How to Stay Comfortable On Long Motorcycle Trips
Adapted from an article by Wes Siler
Pretty much any bike is comfortable for just a few minutes, but any bike can be torture if you have to spend hours in the hot seat. Luckily, there are ways to address that. Here’s how to stay comfortable on long motorcycle rides.
Stretch all your muscle groups before you ride. If you have the right riding gear — stuff that flexes with your body and allows full range of motion — you can even wear it while stretching.
Start with your legs and work your way up to your head, neck and back. All this gets you nice and limber for the hours in the saddle ahead.
(Can you infographic this?) touch your toes, spread your legs to twice shoulder high and and fold your torso down so your head points at the ground, then bend alternating knees, stretching the inside of your thighs. Stretch your quads by bending your knee while standing and pulling it up with your foot. Sit on the ground with the soles of your boots touching and do butterflies. Your head and neck need attention too: roll your head around your shoulders. Stretch your back by reaching for the sky and your arms by pulling them behind your head and across your shoulders.
Before you set out, drink water until you can’t drink anymore. Then, top yourself up on the go. The goal is to urinate once an hour, all day and for that urine to remain clear. Riding a motorcycle, even just cruising down a highway, puts you outside in the elements, remaining adequately hydrated (with water, not sugary or caffeine-rich drinks) will prevent soreness from developing in your muscles and keep your mental acuity high.
No matter what the weather, there’s riding gear that will make you more comfortable in it. We all know what it can do in the rain and cold, but even in extreme heat, appropriate riding gear can allow your body to cool itself more effectively than simply exposing it to the wind. Ventilated or mesh gear controls the airflow around your body, giving the evaporative cooling effect time to work, rather than simply allowing the wind to blow the sweat off your body before it provides any cooling. You’ll also need to protect yourself from the sun, any remaining exposed skin should be covered in high-SPF sunblock.
Compress Your Muscles
Compression garments increase long term comfort and athletic performance by increasing the lymphatic and blood flow. It also holds muscles in place, isolating them from vibration, further preventing long-term soreness. A simple pair of bike shorts can work wonders over long distances and compression garments are now available for virtually your entire body.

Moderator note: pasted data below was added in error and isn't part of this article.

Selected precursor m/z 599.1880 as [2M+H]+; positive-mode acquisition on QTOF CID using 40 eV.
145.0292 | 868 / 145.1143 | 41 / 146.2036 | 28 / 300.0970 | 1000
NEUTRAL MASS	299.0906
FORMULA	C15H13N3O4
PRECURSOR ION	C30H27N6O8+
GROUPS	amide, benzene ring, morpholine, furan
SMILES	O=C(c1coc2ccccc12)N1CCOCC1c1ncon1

Alter Your Ergonomics and Aerodynamics
Any stock motorcycle should only be considered an ergonomic starting point. This is as true for a Gold Wing as it is for an R6 track bike. You can achieve a surprising level of custom fit simply by rotating bars forward and backwards and levers up and down. Find yourself on the road and in urgent need of a quick, easy ergonomic fix? Don’t be afraid to experiment. Duct tape, cardboard and spare clothing can be used to conjure up all sorts of comfort aids in a pinch.
The same goes for aerodynamics. A screen that works for one person, might create terminal vibration for another, seemingly identical rider.
Avoid Monkey Butt
Get a sweaty butt and you could experience chafing, or worse. This is what those skeepskin seat covers you see on GSs and Gold Wings are intended to prevent; they do so by helping air circulate around your backside. Duct taping a folded up towel to your seat can achieve a similar effect for free. Talcum powder applied to your nether regions is a good idea too.
Keep Your Hands Warm
Craig Vetter invented the original bar muffs by duct taping a sleeping bag to the front of his motorcycle. Having your fingers pointing into the wind for long periods, even in good gloves, just has a way of creating cold hands.
No matter how comfortable your bike may seem, sitting in one position for hours at a time is going to lead to sore-butt-itis. So move around. Be safe and don’t do this in places where you may need to make emergency evasive maneuvers. Just be careful not to inadvertently tweak the throttle, foot controls or nudge the bars off course when you’re using these parts to stretch.
Take A Break
There’s nothing wrong with just pulling over and taking a break. Go sit inside somewhere warm if it’s cold outside or cool if it’s hot. Drink some liquid; take your concentration away from riding and just chill out. The mental recuperation from even a short break might just be what you need to get home.